The Secret Way to Achieve a Calmer and Easier Toddler Bedtime

todbedAre you struggling with getting your toddler or preschooler to bed? Bedtime resistance is common in the toddler and preschooler years and what was once an easy bedtime can often stretch out to hours. Similarly night waking may resurface (or not improve as expected). There are many reasons for disturbed bedtimes and waking (see HERE for more), however the bedtime routine and what happens immediately before it is key in my opinion.

Toddlerhood and the preschool years often mean that children are more likely to be separated from their parents in the daytime. Even if one or both parents stay home from work, children often attend nursery/kindergarten. Similarly, the arrival of a new sibling often means that older children don’t get to spend the 1-2-1 time with their parents that they need during the daytime. This separation, lack of 1-2-1 and need to reconnect in the evenings can – and often does – play havoc with bedtime. It’s not just bedtime that can be negatively affected though, night waking may increase (because the child needs the parent more in the night when they wake).

So, what can you do to help?

My answer is to schedule in re-connection playtime every evening, between dinner and bedtime. I know many working parents will read that sentence and say “but I don’t have time for that, it’s too late – and I need adult time!”. The thing is, if what you’re doing now isn’t working then you need to make a change. A delayed bedtime allows time for re-connection which means an easier, quicker bedtime and often less night-waking. A trade-off you may consider worth it. Ideally this re-connection time lasts for an hour and that hour is spent fully engaged playing with the child. For the first forty-five minutes of the re-connection time, make play as loud, crazy and busy as possible. Lots of running around, lots of rough-housing, lots of being really silly. In the summer, this is great spent outside, in the garden/yard or park. Think of it as having a puppy who needs to get their energy out ready to be crated for the night. A toddler and preschooler is no different, except that to them play spells connection too. The only proviso here is that the child needs to lead the play as much as possible and that screens don’t feature at all (so no TV, tablets or smart phones). After 45 minutes, slow the play down and come inside, into your main living area. Now it’s time for 15 minutes of quiet time. Reading books, drawing, puzzles and so on – once again, no screens. This is time that needs to ideally be spent sitting and as still as possible, because it’s preparing the child for bedtime. Once the final 15 minutes of calm play is up, it signals that bedtime is shortly about to begin. Just before bedtime begins though, I recommend a quick bedtime snack. My snack of choice is wholewheat (brown) toast with almond butter, or porridge/oatmeal with sliced bananas (these snacks contain good levels of tryptophan and magnesium, needed for sleep).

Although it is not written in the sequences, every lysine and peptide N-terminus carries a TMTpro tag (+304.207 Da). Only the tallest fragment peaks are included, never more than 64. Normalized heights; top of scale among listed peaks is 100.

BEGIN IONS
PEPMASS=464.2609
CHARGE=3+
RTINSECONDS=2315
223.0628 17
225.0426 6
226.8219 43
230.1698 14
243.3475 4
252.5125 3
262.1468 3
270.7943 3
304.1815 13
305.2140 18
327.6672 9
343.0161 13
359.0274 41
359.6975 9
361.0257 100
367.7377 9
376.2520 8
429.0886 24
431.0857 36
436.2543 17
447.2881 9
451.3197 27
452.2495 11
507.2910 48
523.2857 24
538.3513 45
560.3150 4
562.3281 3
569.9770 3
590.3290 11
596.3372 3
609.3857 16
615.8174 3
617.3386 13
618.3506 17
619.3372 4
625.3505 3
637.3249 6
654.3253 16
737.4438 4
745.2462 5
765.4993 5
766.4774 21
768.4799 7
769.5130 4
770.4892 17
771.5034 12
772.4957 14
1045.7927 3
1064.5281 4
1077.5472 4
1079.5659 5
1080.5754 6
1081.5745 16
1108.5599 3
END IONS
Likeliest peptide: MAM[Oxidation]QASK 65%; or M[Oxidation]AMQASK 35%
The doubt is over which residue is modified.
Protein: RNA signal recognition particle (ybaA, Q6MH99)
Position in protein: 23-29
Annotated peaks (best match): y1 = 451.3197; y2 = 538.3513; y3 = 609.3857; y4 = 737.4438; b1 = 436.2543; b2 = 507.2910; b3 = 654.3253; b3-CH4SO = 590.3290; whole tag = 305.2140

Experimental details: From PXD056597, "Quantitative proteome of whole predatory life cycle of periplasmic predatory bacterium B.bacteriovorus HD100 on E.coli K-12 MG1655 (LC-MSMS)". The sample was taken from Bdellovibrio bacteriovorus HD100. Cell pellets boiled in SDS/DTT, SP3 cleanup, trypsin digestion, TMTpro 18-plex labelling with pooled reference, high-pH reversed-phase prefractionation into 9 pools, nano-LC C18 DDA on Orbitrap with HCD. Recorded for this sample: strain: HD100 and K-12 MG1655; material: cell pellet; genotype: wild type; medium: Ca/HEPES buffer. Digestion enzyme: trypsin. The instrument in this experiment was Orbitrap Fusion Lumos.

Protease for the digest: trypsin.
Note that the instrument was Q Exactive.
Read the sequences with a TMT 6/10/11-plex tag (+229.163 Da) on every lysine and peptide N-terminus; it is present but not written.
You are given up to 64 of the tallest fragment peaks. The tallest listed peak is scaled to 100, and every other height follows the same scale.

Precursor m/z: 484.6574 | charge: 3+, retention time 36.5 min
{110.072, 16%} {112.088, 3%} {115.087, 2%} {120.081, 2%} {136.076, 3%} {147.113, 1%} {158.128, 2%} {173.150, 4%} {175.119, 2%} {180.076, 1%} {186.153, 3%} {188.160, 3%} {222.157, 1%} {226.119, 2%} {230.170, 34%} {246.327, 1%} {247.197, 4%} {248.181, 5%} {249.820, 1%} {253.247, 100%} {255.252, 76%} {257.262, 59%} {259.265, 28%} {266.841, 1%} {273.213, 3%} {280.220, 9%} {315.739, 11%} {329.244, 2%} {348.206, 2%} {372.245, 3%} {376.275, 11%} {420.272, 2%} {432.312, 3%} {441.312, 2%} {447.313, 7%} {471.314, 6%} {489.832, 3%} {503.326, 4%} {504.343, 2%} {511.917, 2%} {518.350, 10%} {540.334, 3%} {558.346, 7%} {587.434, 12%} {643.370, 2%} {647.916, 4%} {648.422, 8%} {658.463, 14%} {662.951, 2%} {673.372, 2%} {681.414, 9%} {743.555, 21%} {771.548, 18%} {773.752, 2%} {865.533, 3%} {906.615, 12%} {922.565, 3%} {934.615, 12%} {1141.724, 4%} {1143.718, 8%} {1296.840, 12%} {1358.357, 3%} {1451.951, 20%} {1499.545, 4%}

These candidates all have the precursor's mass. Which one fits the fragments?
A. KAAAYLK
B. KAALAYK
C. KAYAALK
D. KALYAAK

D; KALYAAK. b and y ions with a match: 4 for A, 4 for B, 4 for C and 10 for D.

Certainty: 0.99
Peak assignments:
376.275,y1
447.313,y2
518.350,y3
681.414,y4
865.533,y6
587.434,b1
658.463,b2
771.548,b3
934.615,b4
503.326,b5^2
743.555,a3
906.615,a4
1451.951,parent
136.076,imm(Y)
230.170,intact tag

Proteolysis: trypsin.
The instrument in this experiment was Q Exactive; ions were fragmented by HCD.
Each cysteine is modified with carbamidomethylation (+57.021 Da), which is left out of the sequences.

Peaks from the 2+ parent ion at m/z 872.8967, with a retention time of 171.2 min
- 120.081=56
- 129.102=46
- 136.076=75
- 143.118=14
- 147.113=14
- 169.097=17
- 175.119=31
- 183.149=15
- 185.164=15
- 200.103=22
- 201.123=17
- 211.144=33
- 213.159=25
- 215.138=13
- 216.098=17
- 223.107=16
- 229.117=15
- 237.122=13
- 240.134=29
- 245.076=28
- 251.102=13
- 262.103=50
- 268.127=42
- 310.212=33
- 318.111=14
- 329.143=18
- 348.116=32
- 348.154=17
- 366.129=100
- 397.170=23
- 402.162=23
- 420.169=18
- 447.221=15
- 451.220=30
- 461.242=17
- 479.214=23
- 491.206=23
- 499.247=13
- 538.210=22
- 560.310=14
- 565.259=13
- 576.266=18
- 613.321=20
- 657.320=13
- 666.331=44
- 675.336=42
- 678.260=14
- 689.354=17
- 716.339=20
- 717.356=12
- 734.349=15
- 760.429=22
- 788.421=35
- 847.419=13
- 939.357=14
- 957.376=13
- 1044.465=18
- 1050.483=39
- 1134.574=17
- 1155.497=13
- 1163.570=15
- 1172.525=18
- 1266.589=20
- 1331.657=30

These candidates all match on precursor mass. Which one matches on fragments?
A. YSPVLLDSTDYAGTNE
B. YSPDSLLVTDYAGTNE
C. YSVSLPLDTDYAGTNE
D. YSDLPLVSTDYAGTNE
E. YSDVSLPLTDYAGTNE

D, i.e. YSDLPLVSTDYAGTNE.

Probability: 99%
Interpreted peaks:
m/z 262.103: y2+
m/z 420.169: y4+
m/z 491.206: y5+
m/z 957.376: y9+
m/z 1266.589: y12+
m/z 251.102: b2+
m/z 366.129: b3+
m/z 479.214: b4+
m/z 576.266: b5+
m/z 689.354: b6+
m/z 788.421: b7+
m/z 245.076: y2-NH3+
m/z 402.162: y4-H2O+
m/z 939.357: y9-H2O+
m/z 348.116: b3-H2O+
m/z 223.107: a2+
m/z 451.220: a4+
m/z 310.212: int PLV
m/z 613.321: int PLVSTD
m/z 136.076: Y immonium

Once snack time is over, it’s time for bedtime to begin. Here, my only proviso is that once bedtime starts, you don’t go back to the main living area again, you only go to the bathroom and the room your child sleeps in. Nowhere else. This is a firm boundary (see HERE for setting and upholding boundaries in a gentle but effective way).

Let’s look at a quick run-down of what a typical evening might look like. I’ve based this on a bedtime (sleep onset) of 8:15pm, which research shows is a good physiological match for toddlers and preschoolers. Obviously timings won’t be as exact as they are here, and you may need to juggle times to work for you, especially if you work, so this is just a rough idea:

  • 5:30-6:00pm: Dinner/tea time
  • 6:00-6:45pm: Crazy and loud active play (no screens)
  • 6:45-7:00pm: Calmer, quiet play (no screens)
  • 7:00-7:25pm; Bedtime snack
  • 7:25pm: Prepare bedroom for sleep
  • 7:30-7:40pm: Bathtime
  • 7:40-7:50pm: Into PJs etc..
  • 7:50pm: Story, milk, cuddles
  • 8:00-8:15pm: Sleep onset
The combination of re-connection time, a physiologically appropriate bedtime, bedtime snack and consistent bedtime routine can really help sleep, not just in terms of taking the stress out of bedtime, but also in reducing night waking too.


For more on toddler and preschooler sleep, see my Gentle Sleep Book and Gentle Sleep Book Facebook page.

About SarahOckwell-Smith

Sarah Ockwell-Smith, Parenting author and mother to four.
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2 Responses to The Secret Way to Achieve a Calmer and Easier Toddler Bedtime

  1. Rosamumd LEINBERGER says:

    Sarah, I find my toddler has always followed the seasons. She wakes an hour after sunrise and will naturally sleep half an hour after sunset if I follow her tiredness cues and she has eaten etc. I can read or go for an evening walk or roughhouse – it doesn’t seem to matter muvh. I just watch for her tireness cues, say “it’s bedtime” and we brush teeth and hop into bed with “bubu” (breastmilk). Even whenshe was a younger baby (7 -11 months), she slept up to 4 hours less per day in summer and up to 6 hours more in midwinter. Is this common? Perhaps it is something woeth mentioning in your articles? Along with baby’s owncircadium rhythms and routine being factors, telling parents that sleep changes with the seasons might help them relax more too? Perhaps it doesn’t work if one lives too far north and the summers snd winters are more extreme (like the UK etc).

  2. Shawna Lanteigne says:

    According to the sample bedtime routine what time r those kids getting up in am?
    I have an early bird he is up at 5-530am and i have a hardtime getting him to 7-730 most nights by 6pm u see a change and he is tired. If i push him later he still gets up at 5 and is so cranky and dysregulated. Lots of meltdowns.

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